How does Apple’s iOS 7 compare to Google’s Android 4.2 Jelly Bean? We take a look at both to check the lay of the land.
Android’s interface has utilised a similar look and feel since version 4.0 Ice Cream Sandwich (and to an extent 3.0 Honeycomb) which was introduced by Mathias Duarte. This comprises a black notifications bar and black or grey menu backgrounds, but the rest of the interface elements are largely either translucent, white or cyan throughout and use Google’s unique Roboto font. Google’s app icons use a very simplified art style, similar to vector art with bold, flat colours and some selective highlights and shading in some places.
Overall it’s very clean, cohesive and minimalist, which I rather like.
I wouldn’t be the first to suggest that with iOS 7, Apple has taken some ‘inspiration’ from Android for the new look. Admittedly though, in some ways it has gone one better. The top bar is no longer black and is now transparent, rather like Google’s persistent search bar widget. It actually looks nicer than Google’s black bar in my view.
The app bar at the bottom is no longer a reflective ‘pane’ for the apps to sit on and is instead another translucent section and this is distinctly different from Android – which doesn’t have a bar and simply features a grey dividing line.
Apple has revamped folders in iOS 7 which can now be packed full of app shortcuts and scrolled through. However, I don’t find the implementation as compelling as Android’s system. In iOS 7, tapping on a folder zooms you in on it and takes you, effectively, to a whole new homescreen. For me, this isn’t what folders are about and I think Android’s system where the folder expands over part of the screen as a temporary overlay is much better.
Apple’s app icons have been tweaked in a similar fashion to Google’s with that ‘flatter’ aesthetic which was rumoured. They still have gradient colours but there’s less shadowing, less gloss and everything is generally much more simplified. Text is also flatter with no shadowing underneath.
While it’s fair to say that Android has its share of bright and clashing colours I think Apple has taken it to a whole new level and there’s something very retina-searing about iOS 7’s colour scheme which, to me, sits at odds with that theme of soft white text and translucent menu elements. This was calling out for a more nuanced palette, in my opinion.
Multitasking has been completely overhauled on iOS 7 but to say it takes a leaf out of Android’s book is an understatement. It’s pretty much a wholesale copycat affair, complete with a scrollable carousel of active app preview panels of the kind we’ve seen since Honeycomb 3.0 and, importantly, the same ‘swipe-to-close’ gesture Android has been using since version 4.0 Ice Cream Sandwich.
It scrolls side-to-side in ‘portrait’ orientation (similar to Windows Phone 8, in fact) and the swipe to close is upwards, as opposed to Android’s up-and-down carousel and swipe to the side to close, but for all intents and purposes it’s the same setup with a slightly different skin (ie: Apple’s new ‘everything is translucent’ approach).
I really love Android’s multitasking so I have mixed feelings on the subject. On the one hand, it’s great to see that I can get that same interaction style elsewhere, but on the other: this isn’t the only way multitasking could’ve been implemented, as BlackBerry 10 proved. In fact, BlackBerry 10 has largely convinced me there are better approaches than Android. There is more than one way to multitask well.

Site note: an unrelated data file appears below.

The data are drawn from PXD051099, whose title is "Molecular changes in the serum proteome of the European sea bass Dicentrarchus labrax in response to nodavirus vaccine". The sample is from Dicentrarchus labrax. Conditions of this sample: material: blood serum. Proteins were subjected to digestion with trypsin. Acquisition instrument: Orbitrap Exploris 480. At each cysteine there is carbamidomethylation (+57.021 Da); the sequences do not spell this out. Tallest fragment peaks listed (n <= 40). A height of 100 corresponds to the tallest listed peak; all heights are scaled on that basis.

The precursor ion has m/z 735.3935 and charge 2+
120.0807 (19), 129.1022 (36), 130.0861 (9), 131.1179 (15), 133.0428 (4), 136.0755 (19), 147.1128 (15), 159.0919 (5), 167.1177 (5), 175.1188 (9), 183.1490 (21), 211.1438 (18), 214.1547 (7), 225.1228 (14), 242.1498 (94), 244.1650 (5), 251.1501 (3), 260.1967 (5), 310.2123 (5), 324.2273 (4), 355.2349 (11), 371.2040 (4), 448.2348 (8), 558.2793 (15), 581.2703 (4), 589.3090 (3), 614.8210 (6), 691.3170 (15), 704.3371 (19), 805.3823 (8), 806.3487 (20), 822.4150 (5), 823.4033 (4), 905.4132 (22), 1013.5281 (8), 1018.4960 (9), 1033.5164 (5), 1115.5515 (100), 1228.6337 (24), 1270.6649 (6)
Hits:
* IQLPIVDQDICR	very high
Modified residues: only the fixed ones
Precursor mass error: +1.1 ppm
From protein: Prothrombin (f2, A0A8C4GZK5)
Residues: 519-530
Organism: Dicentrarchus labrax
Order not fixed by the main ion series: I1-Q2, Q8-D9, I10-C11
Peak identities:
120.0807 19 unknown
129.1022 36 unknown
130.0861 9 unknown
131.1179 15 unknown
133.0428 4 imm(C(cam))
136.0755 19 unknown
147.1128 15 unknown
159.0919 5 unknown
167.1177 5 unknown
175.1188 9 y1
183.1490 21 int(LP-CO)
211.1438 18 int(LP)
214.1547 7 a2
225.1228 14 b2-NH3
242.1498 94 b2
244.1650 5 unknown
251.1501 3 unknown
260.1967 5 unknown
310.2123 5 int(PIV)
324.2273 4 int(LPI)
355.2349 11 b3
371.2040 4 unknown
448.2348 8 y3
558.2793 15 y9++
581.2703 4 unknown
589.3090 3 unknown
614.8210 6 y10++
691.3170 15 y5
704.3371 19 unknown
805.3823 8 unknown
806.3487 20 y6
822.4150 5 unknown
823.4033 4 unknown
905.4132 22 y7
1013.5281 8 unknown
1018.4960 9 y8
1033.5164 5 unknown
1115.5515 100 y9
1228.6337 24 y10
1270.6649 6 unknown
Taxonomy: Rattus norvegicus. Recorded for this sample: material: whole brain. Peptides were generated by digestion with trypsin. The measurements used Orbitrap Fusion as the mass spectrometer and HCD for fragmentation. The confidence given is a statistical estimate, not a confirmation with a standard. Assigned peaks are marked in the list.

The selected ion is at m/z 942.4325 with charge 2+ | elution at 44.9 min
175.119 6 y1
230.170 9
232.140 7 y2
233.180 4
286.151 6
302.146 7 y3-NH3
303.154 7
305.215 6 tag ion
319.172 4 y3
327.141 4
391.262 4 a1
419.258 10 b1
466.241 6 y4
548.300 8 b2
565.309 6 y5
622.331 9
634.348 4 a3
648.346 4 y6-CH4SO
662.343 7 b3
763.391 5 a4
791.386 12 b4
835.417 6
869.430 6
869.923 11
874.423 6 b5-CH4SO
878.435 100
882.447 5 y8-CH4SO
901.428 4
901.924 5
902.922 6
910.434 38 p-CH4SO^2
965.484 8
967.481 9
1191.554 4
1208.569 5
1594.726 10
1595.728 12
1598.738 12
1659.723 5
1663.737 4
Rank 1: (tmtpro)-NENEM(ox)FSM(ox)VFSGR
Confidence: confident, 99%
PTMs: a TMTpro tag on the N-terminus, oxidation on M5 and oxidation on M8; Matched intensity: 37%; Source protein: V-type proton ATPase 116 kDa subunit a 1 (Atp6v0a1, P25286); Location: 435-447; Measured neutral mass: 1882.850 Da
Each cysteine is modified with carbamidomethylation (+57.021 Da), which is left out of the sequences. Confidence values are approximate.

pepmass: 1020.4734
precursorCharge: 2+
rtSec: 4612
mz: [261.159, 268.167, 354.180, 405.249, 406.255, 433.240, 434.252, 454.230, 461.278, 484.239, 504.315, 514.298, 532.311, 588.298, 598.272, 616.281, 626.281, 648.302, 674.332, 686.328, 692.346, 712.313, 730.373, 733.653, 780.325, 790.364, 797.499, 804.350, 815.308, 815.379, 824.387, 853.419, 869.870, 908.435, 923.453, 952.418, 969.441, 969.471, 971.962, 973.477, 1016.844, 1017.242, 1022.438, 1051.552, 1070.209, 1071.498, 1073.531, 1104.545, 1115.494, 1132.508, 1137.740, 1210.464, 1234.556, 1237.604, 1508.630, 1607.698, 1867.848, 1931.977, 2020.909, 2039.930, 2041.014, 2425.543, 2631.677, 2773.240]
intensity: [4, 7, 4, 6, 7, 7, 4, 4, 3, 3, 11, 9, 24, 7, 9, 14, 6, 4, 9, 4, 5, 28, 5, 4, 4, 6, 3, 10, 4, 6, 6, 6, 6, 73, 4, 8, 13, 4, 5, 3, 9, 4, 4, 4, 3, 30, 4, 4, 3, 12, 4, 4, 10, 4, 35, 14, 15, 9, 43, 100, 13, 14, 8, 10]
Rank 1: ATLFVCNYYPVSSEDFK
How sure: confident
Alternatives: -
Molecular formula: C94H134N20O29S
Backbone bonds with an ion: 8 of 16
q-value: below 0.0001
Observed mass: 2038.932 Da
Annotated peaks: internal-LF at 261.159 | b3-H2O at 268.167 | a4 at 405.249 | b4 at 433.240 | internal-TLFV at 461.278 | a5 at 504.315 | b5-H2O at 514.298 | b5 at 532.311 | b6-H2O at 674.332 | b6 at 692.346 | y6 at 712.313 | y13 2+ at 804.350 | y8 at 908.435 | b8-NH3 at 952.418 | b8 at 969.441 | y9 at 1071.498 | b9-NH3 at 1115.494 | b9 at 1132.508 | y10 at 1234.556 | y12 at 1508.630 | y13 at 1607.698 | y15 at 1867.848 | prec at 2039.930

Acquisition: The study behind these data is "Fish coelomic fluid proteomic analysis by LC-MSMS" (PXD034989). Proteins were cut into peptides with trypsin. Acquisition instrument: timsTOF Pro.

As a result, Apple’s straight-up burglary is pretty shameful on all fronts –it’s blatant copying and is both unimaginative and unoriginal where the firm had a chance to show its creativity.
Both iOS 7’s and Android’s notifications centres drop down from the top bar with a swipe gesture.
With Android you have a black background which you can just about see app icons behind. The clock appears bigger than in the closed bar and shifts to the left-hand side while a toggle on the right corner lets you switch back and forth Quick Settings menu. Individual notifications appear in little boxes and can be swiped away to dismiss.
On iOS 7 you have a translucent background, the top bar remains as it is on the homescreen and there are three categories at the top for ‘Today’, ‘All’ and ‘Missed’. Notifications appear as a continuous stream only separated by a small icon and text showing what app they’re relevant to, such as ‘Calendar’, for example.
Quick Settings on Android can be opened by swiping down from the notifications bar with a two-fingered gesture and presents you with a grid of square button toggles for things like brightness, Wi-Fi and Bluetooth – there’s also a shortcut to the full-fat Settings menu.
Google’s take on the Quick Settings menu, something pioneered by third-party manufacturer UIs and launcher apps on its platform, was a long time coming from when the concept first emerged and still hasn’t quite lived up to what the ‘Android community’ came up with first, in my view. It’s not so instantly accessible.
Conversely, Apple appears to have actually done a really good job here. The ‘Control Centre’, as it’s called, swipes up from the bottom and continues the translucent theme.
You’ve got a standard set of toggle shortcuts for Bluetooth, Wi-Fi and the like, but more importantly an actual brightness slider, which is annoying absent from stock Android even now. There’s also a handy music player widget, er, thing, for any current track you’re listening to, a button for AirPlay and AirDrop and a set of shortcuts for calculator, flashlight and camera functions.
Core apps and services
iTunes Radio vs Google Play Music: All Access
One of Apple’s big announcements for WWDC was iTunes Radio, the much-rumoured music streaming service which expands on Apple’s existing iTunes setup to allow ‘featured stations’ of streamed content.
Google Play Music: All Access is pretty much exactly the same setup, as we wrote during Google’s announcement: